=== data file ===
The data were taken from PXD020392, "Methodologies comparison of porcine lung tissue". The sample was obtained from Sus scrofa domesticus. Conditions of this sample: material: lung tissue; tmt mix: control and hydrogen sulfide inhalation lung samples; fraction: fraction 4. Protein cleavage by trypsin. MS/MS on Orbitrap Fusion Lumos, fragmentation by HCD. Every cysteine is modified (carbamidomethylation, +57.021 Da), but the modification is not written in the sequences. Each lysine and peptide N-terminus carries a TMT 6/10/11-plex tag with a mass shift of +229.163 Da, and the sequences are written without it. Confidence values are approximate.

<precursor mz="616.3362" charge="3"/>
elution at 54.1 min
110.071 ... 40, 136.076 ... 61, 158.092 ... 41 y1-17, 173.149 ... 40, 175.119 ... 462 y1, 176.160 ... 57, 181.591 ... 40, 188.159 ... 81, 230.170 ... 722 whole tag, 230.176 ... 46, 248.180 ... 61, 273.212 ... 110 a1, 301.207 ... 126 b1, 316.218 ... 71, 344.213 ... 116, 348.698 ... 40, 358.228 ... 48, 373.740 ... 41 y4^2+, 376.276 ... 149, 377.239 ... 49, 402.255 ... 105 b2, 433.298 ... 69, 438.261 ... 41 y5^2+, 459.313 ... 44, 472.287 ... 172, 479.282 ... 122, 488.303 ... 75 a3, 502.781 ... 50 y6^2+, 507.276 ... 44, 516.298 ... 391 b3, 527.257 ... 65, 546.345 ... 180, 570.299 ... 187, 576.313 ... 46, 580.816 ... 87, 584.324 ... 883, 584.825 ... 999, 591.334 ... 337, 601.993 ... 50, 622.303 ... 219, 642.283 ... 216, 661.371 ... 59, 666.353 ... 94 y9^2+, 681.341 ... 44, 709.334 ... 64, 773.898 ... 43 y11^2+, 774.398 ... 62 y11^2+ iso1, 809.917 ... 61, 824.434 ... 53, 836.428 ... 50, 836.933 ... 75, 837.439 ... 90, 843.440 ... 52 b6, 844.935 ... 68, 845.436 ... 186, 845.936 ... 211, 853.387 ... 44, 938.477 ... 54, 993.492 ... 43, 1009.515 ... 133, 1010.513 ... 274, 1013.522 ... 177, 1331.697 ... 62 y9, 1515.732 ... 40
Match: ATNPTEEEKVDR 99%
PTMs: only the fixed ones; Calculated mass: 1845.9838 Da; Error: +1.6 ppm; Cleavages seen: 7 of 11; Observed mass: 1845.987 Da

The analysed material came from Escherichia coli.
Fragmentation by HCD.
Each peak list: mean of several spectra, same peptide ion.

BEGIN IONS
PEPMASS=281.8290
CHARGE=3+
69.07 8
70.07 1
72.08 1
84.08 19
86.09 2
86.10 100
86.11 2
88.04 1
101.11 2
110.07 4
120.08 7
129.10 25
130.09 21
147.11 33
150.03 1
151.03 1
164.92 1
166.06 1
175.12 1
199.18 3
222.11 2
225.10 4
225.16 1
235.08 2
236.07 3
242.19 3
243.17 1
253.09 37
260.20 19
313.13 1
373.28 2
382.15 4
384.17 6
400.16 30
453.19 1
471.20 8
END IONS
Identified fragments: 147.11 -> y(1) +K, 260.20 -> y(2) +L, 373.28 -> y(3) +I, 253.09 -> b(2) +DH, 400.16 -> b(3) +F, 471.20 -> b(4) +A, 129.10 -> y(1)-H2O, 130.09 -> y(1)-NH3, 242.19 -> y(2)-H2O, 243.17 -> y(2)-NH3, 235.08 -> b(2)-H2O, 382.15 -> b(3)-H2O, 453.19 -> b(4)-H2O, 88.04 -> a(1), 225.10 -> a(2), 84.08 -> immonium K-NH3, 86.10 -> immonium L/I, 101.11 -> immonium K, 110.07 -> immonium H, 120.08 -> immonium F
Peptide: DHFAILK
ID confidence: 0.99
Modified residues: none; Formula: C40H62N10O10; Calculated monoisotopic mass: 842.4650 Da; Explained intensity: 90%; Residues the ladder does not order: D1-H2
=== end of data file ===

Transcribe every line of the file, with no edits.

The data were taken from PXD020392, "Methodologies comparison of porcine lung tissue". The sample was obtained from Sus scrofa domesticus. Conditions of this sample: material: lung tissue; tmt mix: control and hydrogen sulfide inhalation lung samples; fraction: fraction 4. Protein cleavage by trypsin. MS/MS on Orbitrap Fusion Lumos, fragmentation by HCD. Every cysteine is modified (carbamidomethylation, +57.021 Da), but the modification is not written in the sequences. Each lysine and peptide N-terminus carries a TMT 6/10/11-plex tag with a mass shift of +229.163 Da, and the sequences are written without it. Confidence values are approximate.

<precursor mz="616.3362" charge="3"/>
elution at 54.1 min
110.071 ... 40, 136.076 ... 61, 158.092 ... 41 y1-17, 173.149 ... 40, 175.119 ... 462 y1, 176.160 ... 57, 181.591 ... 40, 188.159 ... 81, 230.170 ... 722 whole tag, 230.176 ... 46, 248.180 ... 61, 273.212 ... 110 a1, 301.207 ... 126 b1, 316.218 ... 71, 344.213 ... 116, 348.698 ... 40, 358.228 ... 48, 373.740 ... 41 y4^2+, 376.276 ... 149, 377.239 ... 49, 402.255 ... 105 b2, 433.298 ... 69, 438.261 ... 41 y5^2+, 459.313 ... 44, 472.287 ... 172, 479.282 ... 122, 488.303 ... 75 a3, 502.781 ... 50 y6^2+, 507.276 ... 44, 516.298 ... 391 b3, 527.257 ... 65, 546.345 ... 180, 570.299 ... 187, 576.313 ... 46, 580.816 ... 87, 584.324 ... 883, 584.825 ... 999, 591.334 ... 337, 601.993 ... 50, 622.303 ... 219, 642.283 ... 216, 661.371 ... 59, 666.353 ... 94 y9^2+, 681.341 ... 44, 709.334 ... 64, 773.898 ... 43 y11^2+, 774.398 ... 62 y11^2+ iso1, 809.917 ... 61, 824.434 ... 53, 836.428 ... 50, 836.933 ... 75, 837.439 ... 90, 843.440 ... 52 b6, 844.935 ... 68, 845.436 ... 186, 845.936 ... 211, 853.387 ... 44, 938.477 ... 54, 993.492 ... 43, 1009.515 ... 133, 1010.513 ... 274, 1013.522 ... 177, 1331.697 ... 62 y9, 1515.732 ... 40
Match: ATNPTEEEKVDR 99%
PTMs: only the fixed ones; Calculated mass: 1845.9838 Da; Error: +1.6 ppm; Cleavages seen: 7 of 11; Observed mass: 1845.987 Da

The analysed material came from Escherichia coli.
Fragmentation by HCD.
Each peak list: mean of several spectra, same peptide ion.

BEGIN IONS
PEPMASS=281.8290
CHARGE=3+
69.07 8
70.07 1
72.08 1
84.08 19
86.09 2
86.10 100
86.11 2
88.04 1
101.11 2
110.07 4
120.08 7
129.10 25
130.09 21
147.11 33
150.03 1
151.03 1
164.92 1
166.06 1
175.12 1
199.18 3
222.11 2
225.10 4
225.16 1
235.08 2
236.07 3
242.19 3
243.17 1
253.09 37
260.20 19
313.13 1
373.28 2
382.15 4
384.17 6
400.16 30
453.19 1
471.20 8
END IONS
Identified fragments: 147.11 -> y(1) +K, 260.20 -> y(2) +L, 373.28 -> y(3) +I, 253.09 -> b(2) +DH, 400.16 -> b(3) +F, 471.20 -> b(4) +A, 129.10 -> y(1)-H2O, 130.09 -> y(1)-NH3, 242.19 -> y(2)-H2O, 243.17 -> y(2)-NH3, 235.08 -> b(2)-H2O, 382.15 -> b(3)-H2O, 453.19 -> b(4)-H2O, 88.04 -> a(1), 225.10 -> a(2), 84.08 -> immonium K-NH3, 86.10 -> immonium L/I, 101.11 -> immonium K, 110.07 -> immonium H, 120.08 -> immonium F
Peptide: DHFAILK
ID confidence: 0.99
Modified residues: none; Formula: C40H62N10O10; Calculated monoisotopic mass: 842.4650 Da; Explained intensity: 90%; Residues the ladder does not order: D1-H2